The sC values pre matches, were similar during the four analysis moments. This result corroborates with Moreira et al. [13], who did not find changes in the cortisol levels of 16 adolescent soccer players in seven successive matches for seven days. Although the authors did not address the aspects related to anxiety, it can be noted that there is no change in sC in youth soccer players, even with successive matches. However, the sC values seem to be in line with the results referring to somatic and cognitive anxiety which did not differ between the matches, not even in the third match (the knockout stage), and therefore the team to be faced was a higher level than previously faced in the classification phase. These results differ from the study by Arruda et al. [10], who demonstrated that pre-match salivary cortisol increased in basketball players according to the increase in cognitive and somatic anxiety in the games considered to be against the highest technical level of opponents.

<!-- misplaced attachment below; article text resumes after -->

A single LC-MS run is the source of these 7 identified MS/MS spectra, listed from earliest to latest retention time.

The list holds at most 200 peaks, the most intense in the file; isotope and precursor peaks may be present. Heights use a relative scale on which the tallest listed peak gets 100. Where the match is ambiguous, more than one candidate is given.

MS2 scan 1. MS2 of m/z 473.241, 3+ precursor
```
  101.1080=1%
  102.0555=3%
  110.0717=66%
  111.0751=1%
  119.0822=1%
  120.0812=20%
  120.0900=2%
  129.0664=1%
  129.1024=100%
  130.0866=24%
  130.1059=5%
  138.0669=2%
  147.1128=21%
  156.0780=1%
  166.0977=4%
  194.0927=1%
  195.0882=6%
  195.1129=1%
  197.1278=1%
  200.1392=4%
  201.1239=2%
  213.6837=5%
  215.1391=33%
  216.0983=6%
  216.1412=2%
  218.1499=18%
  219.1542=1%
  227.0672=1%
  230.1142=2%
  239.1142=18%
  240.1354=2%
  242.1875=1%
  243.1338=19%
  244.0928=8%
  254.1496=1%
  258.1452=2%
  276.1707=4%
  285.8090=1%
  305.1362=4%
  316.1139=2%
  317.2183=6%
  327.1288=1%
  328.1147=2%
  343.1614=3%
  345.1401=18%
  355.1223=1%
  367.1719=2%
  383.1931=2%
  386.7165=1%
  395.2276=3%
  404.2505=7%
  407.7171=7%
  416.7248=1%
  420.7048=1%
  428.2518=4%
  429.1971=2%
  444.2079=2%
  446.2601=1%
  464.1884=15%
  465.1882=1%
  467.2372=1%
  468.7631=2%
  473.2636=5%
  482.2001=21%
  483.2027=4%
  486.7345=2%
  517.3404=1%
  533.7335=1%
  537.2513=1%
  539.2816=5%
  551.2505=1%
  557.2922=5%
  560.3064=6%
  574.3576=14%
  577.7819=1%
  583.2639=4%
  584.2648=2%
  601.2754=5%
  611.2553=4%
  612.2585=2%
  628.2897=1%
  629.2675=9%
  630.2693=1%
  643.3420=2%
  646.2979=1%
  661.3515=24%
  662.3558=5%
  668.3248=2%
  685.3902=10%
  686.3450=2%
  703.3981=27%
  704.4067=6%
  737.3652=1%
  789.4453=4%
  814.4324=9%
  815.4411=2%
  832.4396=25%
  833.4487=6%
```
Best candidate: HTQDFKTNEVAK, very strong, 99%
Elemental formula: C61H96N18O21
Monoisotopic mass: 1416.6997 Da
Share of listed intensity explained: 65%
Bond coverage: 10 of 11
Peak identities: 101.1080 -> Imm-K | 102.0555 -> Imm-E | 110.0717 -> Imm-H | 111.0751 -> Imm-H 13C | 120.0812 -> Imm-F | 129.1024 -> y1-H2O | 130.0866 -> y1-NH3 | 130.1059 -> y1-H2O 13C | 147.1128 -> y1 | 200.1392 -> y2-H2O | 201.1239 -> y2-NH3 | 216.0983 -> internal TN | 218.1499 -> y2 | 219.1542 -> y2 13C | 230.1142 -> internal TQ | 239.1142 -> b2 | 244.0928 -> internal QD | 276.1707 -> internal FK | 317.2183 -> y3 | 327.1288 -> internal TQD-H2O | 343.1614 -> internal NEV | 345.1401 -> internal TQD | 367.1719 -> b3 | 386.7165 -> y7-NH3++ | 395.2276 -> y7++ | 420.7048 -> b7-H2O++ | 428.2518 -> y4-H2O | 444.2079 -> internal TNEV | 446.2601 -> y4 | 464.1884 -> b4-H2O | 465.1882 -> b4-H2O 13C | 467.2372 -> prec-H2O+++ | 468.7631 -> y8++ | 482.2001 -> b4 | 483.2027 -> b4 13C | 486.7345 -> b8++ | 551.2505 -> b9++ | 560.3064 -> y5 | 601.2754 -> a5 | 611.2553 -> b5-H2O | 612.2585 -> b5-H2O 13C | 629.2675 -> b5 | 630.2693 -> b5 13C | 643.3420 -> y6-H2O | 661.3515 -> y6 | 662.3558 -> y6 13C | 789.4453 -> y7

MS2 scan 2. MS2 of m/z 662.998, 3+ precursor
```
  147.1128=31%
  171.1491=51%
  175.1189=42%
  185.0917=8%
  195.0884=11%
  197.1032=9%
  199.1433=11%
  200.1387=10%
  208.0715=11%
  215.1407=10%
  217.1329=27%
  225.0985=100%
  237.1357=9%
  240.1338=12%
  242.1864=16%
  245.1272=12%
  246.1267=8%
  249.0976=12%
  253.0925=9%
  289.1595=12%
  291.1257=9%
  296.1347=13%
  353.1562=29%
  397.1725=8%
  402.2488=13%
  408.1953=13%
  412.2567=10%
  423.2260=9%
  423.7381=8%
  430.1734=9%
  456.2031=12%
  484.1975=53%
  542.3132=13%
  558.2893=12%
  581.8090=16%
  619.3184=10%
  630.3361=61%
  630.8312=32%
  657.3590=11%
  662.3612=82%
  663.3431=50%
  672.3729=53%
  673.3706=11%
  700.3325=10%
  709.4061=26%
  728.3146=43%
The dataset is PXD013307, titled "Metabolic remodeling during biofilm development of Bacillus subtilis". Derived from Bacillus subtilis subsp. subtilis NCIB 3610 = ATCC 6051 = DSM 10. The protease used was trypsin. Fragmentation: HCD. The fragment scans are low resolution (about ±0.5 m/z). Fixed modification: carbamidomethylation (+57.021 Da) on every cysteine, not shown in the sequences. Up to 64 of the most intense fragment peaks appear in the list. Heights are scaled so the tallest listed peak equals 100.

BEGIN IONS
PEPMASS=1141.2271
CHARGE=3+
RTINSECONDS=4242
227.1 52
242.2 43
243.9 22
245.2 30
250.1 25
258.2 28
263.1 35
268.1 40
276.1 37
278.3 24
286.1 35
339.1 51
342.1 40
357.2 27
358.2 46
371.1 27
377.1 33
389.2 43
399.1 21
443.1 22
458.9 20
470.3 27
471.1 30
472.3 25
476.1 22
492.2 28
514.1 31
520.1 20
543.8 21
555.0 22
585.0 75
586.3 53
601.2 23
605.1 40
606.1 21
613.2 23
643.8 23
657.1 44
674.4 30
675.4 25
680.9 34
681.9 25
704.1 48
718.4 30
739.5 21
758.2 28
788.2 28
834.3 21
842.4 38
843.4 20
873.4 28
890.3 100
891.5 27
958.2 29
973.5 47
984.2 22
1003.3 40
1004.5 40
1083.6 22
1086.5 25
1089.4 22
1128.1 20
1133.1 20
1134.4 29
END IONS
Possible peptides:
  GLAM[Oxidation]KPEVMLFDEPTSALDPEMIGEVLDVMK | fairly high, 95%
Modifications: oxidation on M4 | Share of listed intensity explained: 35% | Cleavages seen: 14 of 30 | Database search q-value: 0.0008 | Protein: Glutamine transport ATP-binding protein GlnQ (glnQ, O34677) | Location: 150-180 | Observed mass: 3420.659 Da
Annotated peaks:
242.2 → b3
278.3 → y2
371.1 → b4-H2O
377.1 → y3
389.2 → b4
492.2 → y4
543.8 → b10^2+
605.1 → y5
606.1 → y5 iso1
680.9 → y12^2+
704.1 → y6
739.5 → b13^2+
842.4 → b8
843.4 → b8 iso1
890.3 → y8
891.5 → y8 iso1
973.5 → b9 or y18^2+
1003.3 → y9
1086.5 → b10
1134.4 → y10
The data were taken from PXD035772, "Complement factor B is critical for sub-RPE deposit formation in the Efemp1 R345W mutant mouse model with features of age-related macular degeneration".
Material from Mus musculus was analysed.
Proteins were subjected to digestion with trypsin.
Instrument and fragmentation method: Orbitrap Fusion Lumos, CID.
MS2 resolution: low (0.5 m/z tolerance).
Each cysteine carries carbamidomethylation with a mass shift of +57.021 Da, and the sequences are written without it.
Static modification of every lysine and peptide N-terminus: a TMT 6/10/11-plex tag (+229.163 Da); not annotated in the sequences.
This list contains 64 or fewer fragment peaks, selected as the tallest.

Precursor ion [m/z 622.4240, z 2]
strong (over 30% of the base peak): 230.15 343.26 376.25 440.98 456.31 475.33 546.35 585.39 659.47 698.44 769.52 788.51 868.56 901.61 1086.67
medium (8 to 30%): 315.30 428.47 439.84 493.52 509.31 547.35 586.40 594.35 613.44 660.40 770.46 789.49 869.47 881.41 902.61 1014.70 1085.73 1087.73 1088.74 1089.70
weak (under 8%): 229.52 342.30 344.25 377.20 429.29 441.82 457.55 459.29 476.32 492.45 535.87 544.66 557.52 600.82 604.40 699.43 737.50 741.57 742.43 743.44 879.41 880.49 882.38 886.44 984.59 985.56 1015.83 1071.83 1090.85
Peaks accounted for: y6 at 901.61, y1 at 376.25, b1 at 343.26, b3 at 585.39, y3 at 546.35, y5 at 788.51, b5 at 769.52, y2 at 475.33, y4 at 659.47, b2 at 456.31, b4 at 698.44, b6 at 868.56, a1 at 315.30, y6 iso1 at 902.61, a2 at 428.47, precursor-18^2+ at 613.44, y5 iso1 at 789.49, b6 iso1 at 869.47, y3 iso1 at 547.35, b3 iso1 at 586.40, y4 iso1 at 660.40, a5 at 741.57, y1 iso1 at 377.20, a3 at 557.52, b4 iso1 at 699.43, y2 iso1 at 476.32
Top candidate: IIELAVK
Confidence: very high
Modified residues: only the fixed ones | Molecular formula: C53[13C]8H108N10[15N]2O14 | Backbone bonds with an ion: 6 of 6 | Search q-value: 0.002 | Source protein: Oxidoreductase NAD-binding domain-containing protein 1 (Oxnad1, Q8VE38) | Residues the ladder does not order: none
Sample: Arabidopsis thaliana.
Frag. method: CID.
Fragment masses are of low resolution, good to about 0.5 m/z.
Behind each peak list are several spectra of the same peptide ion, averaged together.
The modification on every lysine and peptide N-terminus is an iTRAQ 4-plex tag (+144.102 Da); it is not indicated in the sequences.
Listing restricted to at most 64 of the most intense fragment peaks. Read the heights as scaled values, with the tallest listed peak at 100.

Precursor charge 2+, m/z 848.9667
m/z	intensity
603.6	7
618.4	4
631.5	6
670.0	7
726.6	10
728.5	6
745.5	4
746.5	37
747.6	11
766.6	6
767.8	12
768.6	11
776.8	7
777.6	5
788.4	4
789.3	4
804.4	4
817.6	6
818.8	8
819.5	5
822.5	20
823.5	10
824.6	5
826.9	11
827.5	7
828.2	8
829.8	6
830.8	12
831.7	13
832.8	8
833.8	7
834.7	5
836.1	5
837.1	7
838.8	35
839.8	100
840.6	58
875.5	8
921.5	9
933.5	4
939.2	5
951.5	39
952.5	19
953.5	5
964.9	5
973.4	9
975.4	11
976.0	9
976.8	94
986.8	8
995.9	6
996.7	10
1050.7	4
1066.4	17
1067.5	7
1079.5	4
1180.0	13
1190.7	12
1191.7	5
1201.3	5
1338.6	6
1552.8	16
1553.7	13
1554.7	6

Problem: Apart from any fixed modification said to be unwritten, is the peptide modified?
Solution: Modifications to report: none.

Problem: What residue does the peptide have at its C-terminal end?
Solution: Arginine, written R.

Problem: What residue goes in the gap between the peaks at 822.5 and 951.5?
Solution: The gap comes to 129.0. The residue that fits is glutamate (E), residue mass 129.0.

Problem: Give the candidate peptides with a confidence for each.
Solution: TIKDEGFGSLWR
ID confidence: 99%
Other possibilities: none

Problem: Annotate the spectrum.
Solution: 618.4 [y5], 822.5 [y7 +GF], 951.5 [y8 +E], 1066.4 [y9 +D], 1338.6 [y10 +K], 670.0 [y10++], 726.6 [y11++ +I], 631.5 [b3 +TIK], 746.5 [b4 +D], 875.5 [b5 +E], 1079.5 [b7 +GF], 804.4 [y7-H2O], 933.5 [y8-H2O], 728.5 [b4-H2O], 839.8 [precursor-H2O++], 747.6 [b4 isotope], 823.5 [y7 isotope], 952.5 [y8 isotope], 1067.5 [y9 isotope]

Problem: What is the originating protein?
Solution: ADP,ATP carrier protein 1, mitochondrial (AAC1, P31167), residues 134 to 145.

Integrating the results of the variables analyzed in our study shows a coherence between the variables of physiological stress (HRV and salivary cortisol) with the stress tolerance and the anxiety state levels of young soccer players. These results confirm the importance of monitoring the workload during competitions and how the level of competition can influence the anxiety response of athletes.


In conclusion, the results suggest that the competitive scenario in which the players were evaluated did not significantly modify the stress tolerance or the state of anxiety (somatic, cognitive and self-confidence), which in turn was not able to promote changes in the cardiac vagal modulation or in the sC levels before the matches.

Availability of data and materials



Heart rate variability